Letter: Missing the old Asheville

Graphic by Lori Deaton

I was in tears reading this week’s letters about the changes in Asheville [June 23, Xpress]. Tears because all of it is so true. Been here over 40 years and watched it change from the beautiful mountain retreat and little town it was then.

Downtown did need help, but it didn’t need to be turned into the tourist-oriented, overbuilt, overdeveloped mess that it has become.

I came here because of what it was. I was leaving behind the kind of place it now is. I sorely miss the Asheville I moved here to live in.

— Patricia Wald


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4 thoughts on “Letter: Missing the old Asheville

  1. LowerCrust

    Let us not be blind to the reality of “the old Asheville” of 40 years ago being romanticized by the writer. 1980 was in many ways a low point for Asheville, capping off 50 years of economic, social and cultural stagnation and decline. Where many cities experienced a post war boom, Asheville just experienced further economic hardship and displacement of businesses and people. It never really pulled out of the depression until downtown began to become revitalized and attract the business investment, visitors and new residents the writer now decries. Prior to that, not only was the city not growing, it had lost 10% of its population in the decades leading up to 1980.

    Downtown needed more than “help.” It was mainly boarded up. As we know, most of downtown barely escaped being leveled for construction of a mall. The Grove Arcade had hurricane fencing around it and sat idle for years once the Federal Government returned ownership to the City of Asheville. The displacement of people which resulted from urban renewal programs fell disproportionately on the city’s African-American population and historically black neighborhoods. And it wasn’t just downtown which needed help. Showcase neighborhoods from Asheville’s earlier boom, like Montford, had numerous abandoned homes. Some became brothels, some became crack houses. Others were turned into substandard group housing. Ah yes… “the good ol’ days.”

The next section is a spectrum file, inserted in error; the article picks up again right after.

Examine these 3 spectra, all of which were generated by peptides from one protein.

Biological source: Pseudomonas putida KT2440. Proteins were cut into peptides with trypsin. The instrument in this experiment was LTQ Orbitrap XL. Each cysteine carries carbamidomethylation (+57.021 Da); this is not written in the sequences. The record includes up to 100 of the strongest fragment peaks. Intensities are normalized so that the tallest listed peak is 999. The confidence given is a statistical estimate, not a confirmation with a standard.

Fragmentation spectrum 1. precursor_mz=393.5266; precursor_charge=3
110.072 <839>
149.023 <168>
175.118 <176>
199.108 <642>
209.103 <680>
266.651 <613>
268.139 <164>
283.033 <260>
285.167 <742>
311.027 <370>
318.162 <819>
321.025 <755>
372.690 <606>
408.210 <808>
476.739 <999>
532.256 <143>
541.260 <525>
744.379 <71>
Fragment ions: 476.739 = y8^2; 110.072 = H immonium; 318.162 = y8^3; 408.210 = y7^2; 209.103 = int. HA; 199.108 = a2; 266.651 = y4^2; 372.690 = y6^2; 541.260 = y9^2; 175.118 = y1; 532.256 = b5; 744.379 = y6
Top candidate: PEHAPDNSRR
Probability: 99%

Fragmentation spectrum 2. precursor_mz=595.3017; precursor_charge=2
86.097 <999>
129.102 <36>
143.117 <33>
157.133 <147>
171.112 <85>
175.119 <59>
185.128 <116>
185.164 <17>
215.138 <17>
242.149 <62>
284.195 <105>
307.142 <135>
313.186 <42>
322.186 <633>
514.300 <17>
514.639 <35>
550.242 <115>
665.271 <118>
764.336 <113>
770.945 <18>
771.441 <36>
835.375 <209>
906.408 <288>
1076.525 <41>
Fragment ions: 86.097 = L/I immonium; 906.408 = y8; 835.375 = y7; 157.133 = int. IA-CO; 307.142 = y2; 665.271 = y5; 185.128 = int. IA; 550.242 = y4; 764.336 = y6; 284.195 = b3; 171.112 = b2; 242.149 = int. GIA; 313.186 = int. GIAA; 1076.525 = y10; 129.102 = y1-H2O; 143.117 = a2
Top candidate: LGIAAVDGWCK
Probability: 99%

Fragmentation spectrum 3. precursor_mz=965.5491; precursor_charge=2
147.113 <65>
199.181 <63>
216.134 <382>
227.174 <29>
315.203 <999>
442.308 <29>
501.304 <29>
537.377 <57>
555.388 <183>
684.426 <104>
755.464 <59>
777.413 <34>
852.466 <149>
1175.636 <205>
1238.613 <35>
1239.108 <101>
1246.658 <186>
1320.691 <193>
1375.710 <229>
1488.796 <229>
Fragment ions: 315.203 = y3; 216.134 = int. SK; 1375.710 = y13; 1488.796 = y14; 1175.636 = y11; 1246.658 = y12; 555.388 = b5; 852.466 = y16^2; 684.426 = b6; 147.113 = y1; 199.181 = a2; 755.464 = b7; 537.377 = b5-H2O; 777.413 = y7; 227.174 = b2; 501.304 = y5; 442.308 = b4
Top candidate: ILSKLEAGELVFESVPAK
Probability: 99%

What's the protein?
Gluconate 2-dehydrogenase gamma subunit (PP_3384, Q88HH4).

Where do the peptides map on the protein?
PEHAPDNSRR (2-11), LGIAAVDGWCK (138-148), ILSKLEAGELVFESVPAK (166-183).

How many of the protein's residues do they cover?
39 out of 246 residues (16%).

Go back further in time, and an entirely different Asheville existed. As the letter writer describes, it WAS once a “mountain retreat.” That was because between about 1880 and 1940 it was a nationally, and even world famous place for people infected with tuberculosis to come in an effort to recover. Were these “tourists” with infectious diseases preferable to those coming today?

    As early as 1900 Asheville was the third most populous city in the state, behind Wilmington and Charlotte. And by the 1920s, when so many of the very large buildings we still value were built, and when it had the most extensive street car system in the country for a city of its size, there was little about life here which could be described as quiet or quaint.

    So, in the end, I guess we all choose which Asheville we want to romanticize. The initial boom city of the earlier 1900s? The city of the 20s which was outpacing just about every city in the state in growth, construction, impressive architecture, etc. The stagnant town of the 30s and 40s? The decline and desperation of the 50s through the 80s – or, the boom and growing pains of the 2000s. The point is, never was Asheville ever so idyllic, or so bad, that we should try to have that period frozen in time. The city has had it dynamic booms and dramatic and depressing declines. Be active in trying to shape decisions which impact the present and the future of the city, but don’t just sit around lamenting the loss of an Asheville which probably never really existed as it is being imagined and remembered.

      • luther blissett

        Yes, excellent, especially the conclusion: the city is what we make it. Some things will be completely out of our control, but others aren’t.

        I’d add one thing: cities are not the same thing to all their residents at any one time. Some people are genuinely nostalgic for the days when downtown was boarded up and what’s now the Fine Arts showed dirty movies, and you have to respect those feelings. Some people who’ve not been here long are excited and finding their own interests and communities with the aim of staying here for the next 40 years. You have to respect those feelings too.

    • North Asheville

      Thank you to Lower Crust for this articulate summary of changing conditions in Asheville over the last 50 years and the history of Asheville before that.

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